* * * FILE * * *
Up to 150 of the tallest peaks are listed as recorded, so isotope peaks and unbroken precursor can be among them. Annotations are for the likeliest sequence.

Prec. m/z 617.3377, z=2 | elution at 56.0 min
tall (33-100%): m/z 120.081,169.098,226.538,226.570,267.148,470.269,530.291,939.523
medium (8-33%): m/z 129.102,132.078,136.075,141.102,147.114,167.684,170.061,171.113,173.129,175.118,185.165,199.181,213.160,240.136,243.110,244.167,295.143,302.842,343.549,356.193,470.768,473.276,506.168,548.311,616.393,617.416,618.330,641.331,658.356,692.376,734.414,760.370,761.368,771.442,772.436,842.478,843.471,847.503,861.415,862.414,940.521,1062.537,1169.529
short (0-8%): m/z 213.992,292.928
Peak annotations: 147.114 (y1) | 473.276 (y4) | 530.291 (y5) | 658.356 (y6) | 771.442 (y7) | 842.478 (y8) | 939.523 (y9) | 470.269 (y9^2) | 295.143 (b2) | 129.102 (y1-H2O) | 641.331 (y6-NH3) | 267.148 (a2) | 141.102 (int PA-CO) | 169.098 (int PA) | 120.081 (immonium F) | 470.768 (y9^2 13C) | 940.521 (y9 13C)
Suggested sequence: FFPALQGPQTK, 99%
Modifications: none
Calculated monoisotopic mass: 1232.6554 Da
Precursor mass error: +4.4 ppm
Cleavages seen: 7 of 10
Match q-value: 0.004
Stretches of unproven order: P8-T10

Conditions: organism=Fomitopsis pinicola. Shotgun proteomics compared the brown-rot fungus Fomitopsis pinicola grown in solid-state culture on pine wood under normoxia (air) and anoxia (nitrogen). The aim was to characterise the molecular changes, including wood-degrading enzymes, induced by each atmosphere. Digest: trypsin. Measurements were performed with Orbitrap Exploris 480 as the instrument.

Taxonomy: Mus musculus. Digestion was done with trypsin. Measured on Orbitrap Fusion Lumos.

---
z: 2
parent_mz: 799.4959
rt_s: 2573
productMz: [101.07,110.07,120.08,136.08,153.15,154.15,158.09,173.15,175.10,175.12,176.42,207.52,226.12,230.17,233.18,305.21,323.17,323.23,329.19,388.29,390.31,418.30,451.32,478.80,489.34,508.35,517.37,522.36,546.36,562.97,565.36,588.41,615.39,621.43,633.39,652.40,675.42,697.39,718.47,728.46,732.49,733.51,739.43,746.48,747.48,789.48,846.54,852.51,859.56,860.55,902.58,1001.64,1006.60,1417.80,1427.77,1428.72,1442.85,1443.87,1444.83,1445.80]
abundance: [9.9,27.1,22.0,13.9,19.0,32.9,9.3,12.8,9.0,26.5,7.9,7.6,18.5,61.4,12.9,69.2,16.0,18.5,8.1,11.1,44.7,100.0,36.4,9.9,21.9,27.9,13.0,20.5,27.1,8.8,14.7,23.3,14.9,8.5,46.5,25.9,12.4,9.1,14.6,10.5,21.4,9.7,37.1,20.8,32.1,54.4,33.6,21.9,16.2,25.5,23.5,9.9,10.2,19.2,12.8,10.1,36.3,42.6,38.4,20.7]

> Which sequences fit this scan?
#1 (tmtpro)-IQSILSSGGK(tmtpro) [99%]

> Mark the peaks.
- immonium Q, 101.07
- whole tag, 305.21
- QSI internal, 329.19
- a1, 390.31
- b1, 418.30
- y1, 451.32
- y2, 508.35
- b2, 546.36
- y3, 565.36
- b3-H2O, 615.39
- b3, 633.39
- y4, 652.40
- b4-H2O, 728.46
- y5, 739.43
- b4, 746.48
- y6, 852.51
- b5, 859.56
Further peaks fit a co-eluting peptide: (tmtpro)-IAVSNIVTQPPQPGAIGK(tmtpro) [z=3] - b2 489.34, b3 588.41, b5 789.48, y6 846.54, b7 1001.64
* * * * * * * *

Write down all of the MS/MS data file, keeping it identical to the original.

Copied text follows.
Up to 150 of the tallest peaks are listed as recorded, so isotope peaks and unbroken precursor can be among them. Annotations are for the likeliest sequence.

Prec. m/z 617.3377, z=2 | elution at 56.0 min
tall (33-100%): m/z 120.081,169.098,226.538,226.570,267.148,470.269,530.291,939.523
medium (8-33%): m/z 129.102,132.078,136.075,141.102,147.114,167.684,170.061,171.113,173.129,175.118,185.165,199.181,213.160,240.136,243.110,244.167,295.143,302.842,343.549,356.193,470.768,473.276,506.168,548.311,616.393,617.416,618.330,641.331,658.356,692.376,734.414,760.370,761.368,771.442,772.436,842.478,843.471,847.503,861.415,862.414,940.521,1062.537,1169.529
short (0-8%): m/z 213.992,292.928
Peak annotations: 147.114 (y1) | 473.276 (y4) | 530.291 (y5) | 658.356 (y6) | 771.442 (y7) | 842.478 (y8) | 939.523 (y9) | 470.269 (y9^2) | 295.143 (b2) | 129.102 (y1-H2O) | 641.331 (y6-NH3) | 267.148 (a2) | 141.102 (int PA-CO) | 169.098 (int PA) | 120.081 (immonium F) | 470.768 (y9^2 13C) | 940.521 (y9 13C)
Suggested sequence: FFPALQGPQTK, 99%
Modifications: none
Calculated monoisotopic mass: 1232.6554 Da
Precursor mass error: +4.4 ppm
Cleavages seen: 7 of 10
Match q-value: 0.004
Stretches of unproven order: P8-T10

Conditions: organism=Fomitopsis pinicola. Shotgun proteomics compared the brown-rot fungus Fomitopsis pinicola grown in solid-state culture on pine wood under normoxia (air) and anoxia (nitrogen). The aim was to characterise the molecular changes, including wood-degrading enzymes, induced by each atmosphere. Digest: trypsin. Measurements were performed with Orbitrap Exploris 480 as the instrument.

Taxonomy: Mus musculus. Digestion was done with trypsin. Measured on Orbitrap Fusion Lumos.

---
z: 2
parent_mz: 799.4959
rt_s: 2573
productMz: [101.07,110.07,120.08,136.08,153.15,154.15,158.09,173.15,175.10,175.12,176.42,207.52,226.12,230.17,233.18,305.21,323.17,323.23,329.19,388.29,390.31,418.30,451.32,478.80,489.34,508.35,517.37,522.36,546.36,562.97,565.36,588.41,615.39,621.43,633.39,652.40,675.42,697.39,718.47,728.46,732.49,733.51,739.43,746.48,747.48,789.48,846.54,852.51,859.56,860.55,902.58,1001.64,1006.60,1417.80,1427.77,1428.72,1442.85,1443.87,1444.83,1445.80]
abundance: [9.9,27.1,22.0,13.9,19.0,32.9,9.3,12.8,9.0,26.5,7.9,7.6,18.5,61.4,12.9,69.2,16.0,18.5,8.1,11.1,44.7,100.0,36.4,9.9,21.9,27.9,13.0,20.5,27.1,8.8,14.7,23.3,14.9,8.5,46.5,25.9,12.4,9.1,14.6,10.5,21.4,9.7,37.1,20.8,32.1,54.4,33.6,21.9,16.2,25.5,23.5,9.9,10.2,19.2,12.8,10.1,36.3,42.6,38.4,20.7]

> Which sequences fit this scan?
#1 (tmtpro)-IQSILSSGGK(tmtpro) [99%]

> Mark the peaks.
- immonium Q, 101.07
- whole tag, 305.21
- QSI internal, 329.19
- a1, 390.31
- b1, 418.30
- y1, 451.32
- y2, 508.35
- b2, 546.36
- y3, 565.36
- b3-H2O, 615.39
- b3, 633.39
- y4, 652.40
- b4-H2O, 728.46
- y5, 739.43
- b4, 746.48
- y6, 852.51
- b5, 859.56
Further peaks fit a co-eluting peptide: (tmtpro)-IAVSNIVTQPPQPGAIGK(tmtpro) [z=3] - b2 489.34, b3 588.41, b5 789.48, y6 846.54, b7 1001.64